Walking up and down the wind-swept prairie slopes near Beulah this week, it occurred to me that this swath of grassy land—an unmined portion of lignite coal country—probably doesn’t look like a coal mine to someone who’s not from North Dakota.
In North Dakota, we know that our coal mining is nothing like what happens in the mountains of Appalachia. We also know that our lignite industry’s environmental stewardship and reclamation practices are second to none. But the administration’s one-size-fits-all draft Stream Protection Rule, released last year, treats our mining the same as Appalachian mining and poses serious challenges for our state.
That’s what coal industry leaders reinforced with U.S. Department of the Interior Assistant Secretary Janice Schneider this week when we toured Freedom Mine, giving Schneider a glimpse of how this harmful regulation would impact our state. We showed her how the presence of small seasonal streams, which dry up in the summer, could prevent the lignite industry from accessing 600 million tons of coal across the state if the rule goes into effect as written.
The rule was initially meant to regulate mining and curb runoff in states like West Virginia, where streams flow year-round and the mountainous geography is fundamentally different from ours. Applied to North Dakota, this rule just doesn’t make sense.
The congressional delegation joined the tour, and we encouraged Schneider to listen to our coal industry leaders and rework the rule. Last week, I also called on Schneider to make sure Interior hears North Dakotans’ constructive feedback—and that officials come back to North Dakota to meet again before the rule is finalized.
It’s not just the Stream Protection Rule, though. Many of the administration’s latest moves threaten mining in our part of the world—and a threat to coal is a threat to North Dakota jobs, our economy and our reliable, redundant and affordable supply of electricity.
The freeze on new federal coal leases is another roadblock the administration has tossed at coal this year. The administration’s action seems punitive and responsive to ideological forces that are anti-coal, as there have been no bidders to speak of at recent federal lease sales.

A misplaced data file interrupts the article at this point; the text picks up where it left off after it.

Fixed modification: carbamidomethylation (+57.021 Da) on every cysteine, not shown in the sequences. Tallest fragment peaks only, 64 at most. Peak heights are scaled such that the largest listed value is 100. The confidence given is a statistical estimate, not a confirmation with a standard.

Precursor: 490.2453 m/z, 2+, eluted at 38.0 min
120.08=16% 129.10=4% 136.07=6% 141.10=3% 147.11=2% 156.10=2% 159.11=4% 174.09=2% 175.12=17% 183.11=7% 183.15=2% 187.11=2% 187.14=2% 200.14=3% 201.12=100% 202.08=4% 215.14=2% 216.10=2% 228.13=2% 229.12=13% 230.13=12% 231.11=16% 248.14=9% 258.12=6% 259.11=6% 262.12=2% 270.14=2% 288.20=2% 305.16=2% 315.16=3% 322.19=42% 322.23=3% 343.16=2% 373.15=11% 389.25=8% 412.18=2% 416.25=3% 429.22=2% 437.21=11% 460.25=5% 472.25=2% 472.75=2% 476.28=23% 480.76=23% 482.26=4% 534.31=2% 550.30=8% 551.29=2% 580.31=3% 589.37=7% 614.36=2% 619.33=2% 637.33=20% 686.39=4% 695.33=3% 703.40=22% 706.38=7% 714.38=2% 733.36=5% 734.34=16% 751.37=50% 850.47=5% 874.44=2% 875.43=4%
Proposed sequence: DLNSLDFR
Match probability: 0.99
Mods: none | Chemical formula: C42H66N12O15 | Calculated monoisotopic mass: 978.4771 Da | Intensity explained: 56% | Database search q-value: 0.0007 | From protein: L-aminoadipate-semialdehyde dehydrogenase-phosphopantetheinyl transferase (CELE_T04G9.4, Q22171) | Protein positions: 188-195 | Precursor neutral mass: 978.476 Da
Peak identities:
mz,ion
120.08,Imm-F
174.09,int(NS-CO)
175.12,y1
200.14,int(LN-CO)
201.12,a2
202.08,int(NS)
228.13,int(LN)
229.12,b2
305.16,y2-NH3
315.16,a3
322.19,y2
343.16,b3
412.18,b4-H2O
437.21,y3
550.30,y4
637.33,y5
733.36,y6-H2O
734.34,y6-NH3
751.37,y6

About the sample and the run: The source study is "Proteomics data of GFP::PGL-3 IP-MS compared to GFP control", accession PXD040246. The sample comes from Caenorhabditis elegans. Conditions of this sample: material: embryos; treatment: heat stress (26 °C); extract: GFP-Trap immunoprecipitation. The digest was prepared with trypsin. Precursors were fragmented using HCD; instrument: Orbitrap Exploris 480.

Federal leases are no small matter for North Dakota. Around 20 percent of our coal comes from federal leases, generating around $1 million a year in royalties for the state. Half of those funds support North Dakota counties and schools, especially in coal-producing areas.
Already, the congressional delegation has pushed back. The two pending North Dakota lease applications from BNI coal should be considered and acted upon, as I’ve urged the administration to do.
The Environmental Protection Agency’s new rules on power plants also pose a threat to North Dakota. The emissions reduction EPA is asking of our state quadruped between the draft rules and the final version released last fall, making it clear that EPA needs to go back to the drawing board.
Coal and coal miners have kept the lights on for decades. To build a viable future for coal, all sides need to give a little, and that includes making coal more efficient.
North Dakota has been paving the way to accomplish that, but we also need federal regulations that make sense for our state, rather than penalizing workers and an industry that are working in good faith to make advancements.
While the courts have put a hold on this rule, we need to work to guarantee EPA sees how it’s treating North Dakota unfairly so the agency reworks it.
By bringing U.S. Department of Energy Secretary Ernest Moniz and U.S. Environmental Protection Agency Administrator Gina McCarthy to the state over the past few years, I’ve worked to educate officials on how these rules impact us on the ground.
With so many challenges for coal-fired power, I’m fighting for investments in clean coal technology—and we’ve seen progress. The energy bill the U.S. Senate passed this year included my provisions supporting clean coal, and I’ve convinced colleagues across the ideological spectrum that it’s vital to invest in this technology in an increasingly carbon-constrained world.
Now more than ever, we need to stand up for coal country by making sure this and future administrations see the real-world impacts its regulations have. That’s critical if we’re going to secure a viable future for coal and the good-paying jobs it supports.
Heitkamp, a Democrat, represents North Dakota in the U.S. Senate.
See the article here.
- On May 9, 2016